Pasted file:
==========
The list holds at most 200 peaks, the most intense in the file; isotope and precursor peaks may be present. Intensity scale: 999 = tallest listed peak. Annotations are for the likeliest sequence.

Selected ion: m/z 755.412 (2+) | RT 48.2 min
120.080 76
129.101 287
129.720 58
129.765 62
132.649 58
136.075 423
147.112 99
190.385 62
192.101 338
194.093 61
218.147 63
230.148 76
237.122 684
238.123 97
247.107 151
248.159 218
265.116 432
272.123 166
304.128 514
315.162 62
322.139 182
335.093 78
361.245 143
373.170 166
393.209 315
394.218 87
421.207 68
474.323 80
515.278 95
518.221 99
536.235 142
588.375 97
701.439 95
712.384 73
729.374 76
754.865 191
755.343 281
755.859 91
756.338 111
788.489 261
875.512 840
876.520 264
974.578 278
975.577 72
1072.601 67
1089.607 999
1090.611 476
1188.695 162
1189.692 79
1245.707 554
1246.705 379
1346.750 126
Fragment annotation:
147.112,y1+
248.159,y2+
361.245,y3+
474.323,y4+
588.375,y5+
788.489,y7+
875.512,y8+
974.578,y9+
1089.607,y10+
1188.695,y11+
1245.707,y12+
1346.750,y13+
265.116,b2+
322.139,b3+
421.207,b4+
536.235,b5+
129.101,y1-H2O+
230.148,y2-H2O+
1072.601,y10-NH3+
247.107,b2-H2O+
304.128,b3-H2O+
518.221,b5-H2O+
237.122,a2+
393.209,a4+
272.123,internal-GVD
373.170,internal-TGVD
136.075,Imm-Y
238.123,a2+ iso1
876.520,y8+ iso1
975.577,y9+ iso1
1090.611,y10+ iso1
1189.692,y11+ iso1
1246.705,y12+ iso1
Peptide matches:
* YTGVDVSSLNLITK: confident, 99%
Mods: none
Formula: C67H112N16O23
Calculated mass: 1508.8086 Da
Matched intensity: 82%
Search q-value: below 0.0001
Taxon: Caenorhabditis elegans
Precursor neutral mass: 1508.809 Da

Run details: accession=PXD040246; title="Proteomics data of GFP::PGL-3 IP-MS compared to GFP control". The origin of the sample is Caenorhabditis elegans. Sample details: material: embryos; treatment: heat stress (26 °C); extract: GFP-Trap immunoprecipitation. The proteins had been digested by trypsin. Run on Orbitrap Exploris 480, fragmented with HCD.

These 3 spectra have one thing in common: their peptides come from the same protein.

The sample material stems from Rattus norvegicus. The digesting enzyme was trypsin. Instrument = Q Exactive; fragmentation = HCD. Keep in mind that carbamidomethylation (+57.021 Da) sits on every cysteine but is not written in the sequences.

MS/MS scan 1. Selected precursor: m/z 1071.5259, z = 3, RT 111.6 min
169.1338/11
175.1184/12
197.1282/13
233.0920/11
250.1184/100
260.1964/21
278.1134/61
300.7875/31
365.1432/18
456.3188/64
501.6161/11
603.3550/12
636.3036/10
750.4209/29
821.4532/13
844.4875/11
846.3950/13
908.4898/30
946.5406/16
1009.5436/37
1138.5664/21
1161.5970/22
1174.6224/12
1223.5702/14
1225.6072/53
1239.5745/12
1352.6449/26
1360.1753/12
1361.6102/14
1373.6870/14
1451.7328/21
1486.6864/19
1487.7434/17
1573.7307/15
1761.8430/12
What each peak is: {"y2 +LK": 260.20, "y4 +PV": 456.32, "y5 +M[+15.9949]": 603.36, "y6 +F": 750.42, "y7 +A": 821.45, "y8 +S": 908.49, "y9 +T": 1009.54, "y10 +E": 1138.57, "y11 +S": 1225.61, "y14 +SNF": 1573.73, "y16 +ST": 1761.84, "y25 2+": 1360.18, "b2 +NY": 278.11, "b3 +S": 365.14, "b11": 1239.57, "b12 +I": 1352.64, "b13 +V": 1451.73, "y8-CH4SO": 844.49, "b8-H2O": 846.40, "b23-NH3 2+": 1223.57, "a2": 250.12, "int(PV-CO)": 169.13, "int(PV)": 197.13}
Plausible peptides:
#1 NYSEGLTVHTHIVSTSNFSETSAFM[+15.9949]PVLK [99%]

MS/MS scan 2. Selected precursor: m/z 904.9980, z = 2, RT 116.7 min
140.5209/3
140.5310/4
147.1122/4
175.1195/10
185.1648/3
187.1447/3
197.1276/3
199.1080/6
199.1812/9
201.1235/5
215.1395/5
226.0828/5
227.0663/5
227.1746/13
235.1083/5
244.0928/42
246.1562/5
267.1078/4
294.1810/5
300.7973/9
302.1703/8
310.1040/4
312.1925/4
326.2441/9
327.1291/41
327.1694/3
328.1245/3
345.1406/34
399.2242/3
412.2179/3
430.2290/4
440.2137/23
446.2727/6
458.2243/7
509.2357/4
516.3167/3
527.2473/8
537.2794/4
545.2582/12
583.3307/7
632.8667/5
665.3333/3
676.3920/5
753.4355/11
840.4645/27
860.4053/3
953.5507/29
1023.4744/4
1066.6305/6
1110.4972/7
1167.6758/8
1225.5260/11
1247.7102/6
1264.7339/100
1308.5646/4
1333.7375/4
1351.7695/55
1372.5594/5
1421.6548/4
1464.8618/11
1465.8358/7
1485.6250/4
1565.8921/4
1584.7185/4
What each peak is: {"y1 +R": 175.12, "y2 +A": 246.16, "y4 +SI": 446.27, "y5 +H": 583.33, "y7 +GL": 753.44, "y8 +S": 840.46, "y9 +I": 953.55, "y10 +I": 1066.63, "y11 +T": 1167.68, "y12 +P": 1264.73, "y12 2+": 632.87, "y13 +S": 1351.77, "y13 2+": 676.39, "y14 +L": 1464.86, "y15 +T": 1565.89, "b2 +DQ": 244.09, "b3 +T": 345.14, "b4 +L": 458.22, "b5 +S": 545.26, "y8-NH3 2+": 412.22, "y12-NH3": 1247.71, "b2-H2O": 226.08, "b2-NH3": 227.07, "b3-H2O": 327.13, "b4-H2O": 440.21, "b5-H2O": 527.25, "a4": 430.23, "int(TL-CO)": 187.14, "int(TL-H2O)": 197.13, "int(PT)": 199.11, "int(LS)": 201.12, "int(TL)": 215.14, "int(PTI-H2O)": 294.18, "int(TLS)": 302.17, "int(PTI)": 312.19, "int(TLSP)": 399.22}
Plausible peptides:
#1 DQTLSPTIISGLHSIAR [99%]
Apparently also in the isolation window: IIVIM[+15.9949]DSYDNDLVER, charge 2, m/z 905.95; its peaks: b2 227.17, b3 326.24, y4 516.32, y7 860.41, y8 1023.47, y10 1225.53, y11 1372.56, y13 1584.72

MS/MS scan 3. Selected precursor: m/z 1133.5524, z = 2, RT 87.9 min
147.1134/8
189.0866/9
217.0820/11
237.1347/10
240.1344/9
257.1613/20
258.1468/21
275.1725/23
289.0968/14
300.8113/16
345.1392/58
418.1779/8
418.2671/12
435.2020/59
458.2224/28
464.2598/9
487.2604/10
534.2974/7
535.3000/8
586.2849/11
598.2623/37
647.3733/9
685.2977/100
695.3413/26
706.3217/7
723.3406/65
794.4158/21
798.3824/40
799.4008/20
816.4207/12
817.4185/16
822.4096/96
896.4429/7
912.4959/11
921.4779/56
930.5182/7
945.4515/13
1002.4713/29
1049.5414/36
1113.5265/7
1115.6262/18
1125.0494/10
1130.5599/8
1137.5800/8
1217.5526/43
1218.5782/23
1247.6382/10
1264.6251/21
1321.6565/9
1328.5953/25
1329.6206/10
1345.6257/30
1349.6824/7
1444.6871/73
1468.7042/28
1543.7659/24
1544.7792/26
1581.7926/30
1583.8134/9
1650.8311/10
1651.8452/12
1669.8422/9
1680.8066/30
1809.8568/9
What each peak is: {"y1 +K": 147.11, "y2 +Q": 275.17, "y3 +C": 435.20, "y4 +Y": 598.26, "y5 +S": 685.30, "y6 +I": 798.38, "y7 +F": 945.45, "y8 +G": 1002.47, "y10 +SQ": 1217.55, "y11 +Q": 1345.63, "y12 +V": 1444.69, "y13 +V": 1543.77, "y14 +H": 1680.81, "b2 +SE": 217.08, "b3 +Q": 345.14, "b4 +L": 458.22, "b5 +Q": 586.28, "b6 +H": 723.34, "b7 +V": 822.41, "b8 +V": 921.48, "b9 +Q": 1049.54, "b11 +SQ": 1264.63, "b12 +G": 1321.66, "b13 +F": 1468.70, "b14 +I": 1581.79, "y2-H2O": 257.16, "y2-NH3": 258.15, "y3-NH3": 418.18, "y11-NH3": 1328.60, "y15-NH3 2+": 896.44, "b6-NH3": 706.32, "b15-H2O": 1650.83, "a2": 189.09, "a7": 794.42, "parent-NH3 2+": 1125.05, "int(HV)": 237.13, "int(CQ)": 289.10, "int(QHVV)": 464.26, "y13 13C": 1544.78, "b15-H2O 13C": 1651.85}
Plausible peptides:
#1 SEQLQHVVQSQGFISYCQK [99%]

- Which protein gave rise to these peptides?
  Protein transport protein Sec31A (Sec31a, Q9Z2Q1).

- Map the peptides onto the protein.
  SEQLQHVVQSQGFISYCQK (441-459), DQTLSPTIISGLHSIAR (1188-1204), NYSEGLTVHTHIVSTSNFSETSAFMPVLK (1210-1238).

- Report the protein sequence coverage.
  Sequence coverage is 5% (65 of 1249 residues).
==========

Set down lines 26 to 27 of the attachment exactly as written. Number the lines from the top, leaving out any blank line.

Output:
373.170 166
393.209 315